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Due diligence

When wind farms change owners, detailed expertise is in high demand; these projects may involve specific risks that – although not immediately apparent – may result in higher costs, lower energy production than predicted, or liability issues that affect returns on investment and cash flow. It is therefore vital to identify potential risks in advance and minimise them or factor them in appropriately.

Issues that count in practice.
In recent years, the establishment and expansion of renewable power generation capacities in the onshore wind energy sector has increasingly moved into the focus of many investors, including municipal utility companies.

Comprehensive due diligence is a cornerstone of acquisition ventures, enabling potential risks to be identified and appropriately considered – an essential step given that unidentified risks can endanger profitability and thus the success of the project.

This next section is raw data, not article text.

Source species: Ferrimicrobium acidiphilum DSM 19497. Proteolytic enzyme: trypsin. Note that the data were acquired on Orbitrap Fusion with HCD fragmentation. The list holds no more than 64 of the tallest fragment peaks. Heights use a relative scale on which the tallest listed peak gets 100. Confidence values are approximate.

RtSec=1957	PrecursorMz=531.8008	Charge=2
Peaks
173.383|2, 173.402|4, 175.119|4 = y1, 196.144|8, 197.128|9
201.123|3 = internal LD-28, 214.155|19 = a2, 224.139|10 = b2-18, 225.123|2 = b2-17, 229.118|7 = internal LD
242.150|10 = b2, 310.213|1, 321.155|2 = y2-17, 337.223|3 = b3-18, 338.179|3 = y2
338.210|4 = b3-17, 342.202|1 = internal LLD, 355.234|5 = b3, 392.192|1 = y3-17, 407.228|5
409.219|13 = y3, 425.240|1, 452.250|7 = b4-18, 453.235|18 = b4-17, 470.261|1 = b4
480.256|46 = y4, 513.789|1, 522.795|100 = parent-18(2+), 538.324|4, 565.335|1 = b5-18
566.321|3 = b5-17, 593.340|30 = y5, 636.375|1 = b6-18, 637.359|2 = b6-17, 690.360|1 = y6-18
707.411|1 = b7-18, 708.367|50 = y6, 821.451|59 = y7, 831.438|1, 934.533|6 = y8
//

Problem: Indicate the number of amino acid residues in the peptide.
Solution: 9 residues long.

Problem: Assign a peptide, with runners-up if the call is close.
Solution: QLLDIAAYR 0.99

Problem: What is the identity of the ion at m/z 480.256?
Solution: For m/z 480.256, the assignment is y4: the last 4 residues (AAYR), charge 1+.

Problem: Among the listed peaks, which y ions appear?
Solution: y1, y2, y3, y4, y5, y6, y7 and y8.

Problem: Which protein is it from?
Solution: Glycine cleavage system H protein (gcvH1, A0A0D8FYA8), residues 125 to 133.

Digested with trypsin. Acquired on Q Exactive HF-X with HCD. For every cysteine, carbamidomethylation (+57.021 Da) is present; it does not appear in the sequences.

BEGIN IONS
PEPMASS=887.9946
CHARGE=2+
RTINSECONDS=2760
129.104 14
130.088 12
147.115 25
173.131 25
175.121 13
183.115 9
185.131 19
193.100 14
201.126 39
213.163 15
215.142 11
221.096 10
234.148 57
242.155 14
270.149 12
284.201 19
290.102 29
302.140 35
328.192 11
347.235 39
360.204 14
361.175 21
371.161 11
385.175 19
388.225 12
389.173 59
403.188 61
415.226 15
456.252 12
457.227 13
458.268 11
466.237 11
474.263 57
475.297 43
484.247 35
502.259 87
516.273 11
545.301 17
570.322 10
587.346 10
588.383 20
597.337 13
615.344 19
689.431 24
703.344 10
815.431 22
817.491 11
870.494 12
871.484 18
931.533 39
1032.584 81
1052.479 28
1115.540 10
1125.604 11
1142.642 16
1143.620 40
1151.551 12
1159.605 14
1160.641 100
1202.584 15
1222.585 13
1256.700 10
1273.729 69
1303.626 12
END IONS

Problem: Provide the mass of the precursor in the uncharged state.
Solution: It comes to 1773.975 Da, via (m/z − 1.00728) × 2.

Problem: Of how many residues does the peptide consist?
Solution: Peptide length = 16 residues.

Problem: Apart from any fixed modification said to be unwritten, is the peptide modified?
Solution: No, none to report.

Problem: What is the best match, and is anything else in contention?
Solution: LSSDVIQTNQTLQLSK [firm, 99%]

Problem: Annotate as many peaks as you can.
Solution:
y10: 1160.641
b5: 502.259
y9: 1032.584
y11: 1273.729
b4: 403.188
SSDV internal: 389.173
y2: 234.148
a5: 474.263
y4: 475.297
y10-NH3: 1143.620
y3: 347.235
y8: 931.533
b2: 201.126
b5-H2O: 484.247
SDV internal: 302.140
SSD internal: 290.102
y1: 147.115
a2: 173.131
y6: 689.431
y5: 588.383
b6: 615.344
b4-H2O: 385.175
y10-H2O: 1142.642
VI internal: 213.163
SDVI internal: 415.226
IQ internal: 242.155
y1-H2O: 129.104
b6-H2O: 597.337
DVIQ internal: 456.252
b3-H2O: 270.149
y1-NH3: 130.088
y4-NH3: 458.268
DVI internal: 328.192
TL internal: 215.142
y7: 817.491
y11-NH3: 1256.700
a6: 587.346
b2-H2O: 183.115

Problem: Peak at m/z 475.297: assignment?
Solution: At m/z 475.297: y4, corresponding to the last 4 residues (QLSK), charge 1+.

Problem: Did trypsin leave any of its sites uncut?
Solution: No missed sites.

When existing wind farms are sold or discussed as investments, the same questions often recur. How much energy does the wind farm actually produce? What is the availability of the turbines? Thorough review of the service data and reports are imperative in assessing the performance 
of an existing wind farm. By following this approach, shortcomings in operational management or errors in turbine control that reduce energy yield can be identified 
at an early stage (e.g. insufficient wind direction alignment, capacity reduction in the network, low availability caused by technical defects). Once these flaws are out in the open, turbine operation can frequently be optimised by applying a professional asset management approach.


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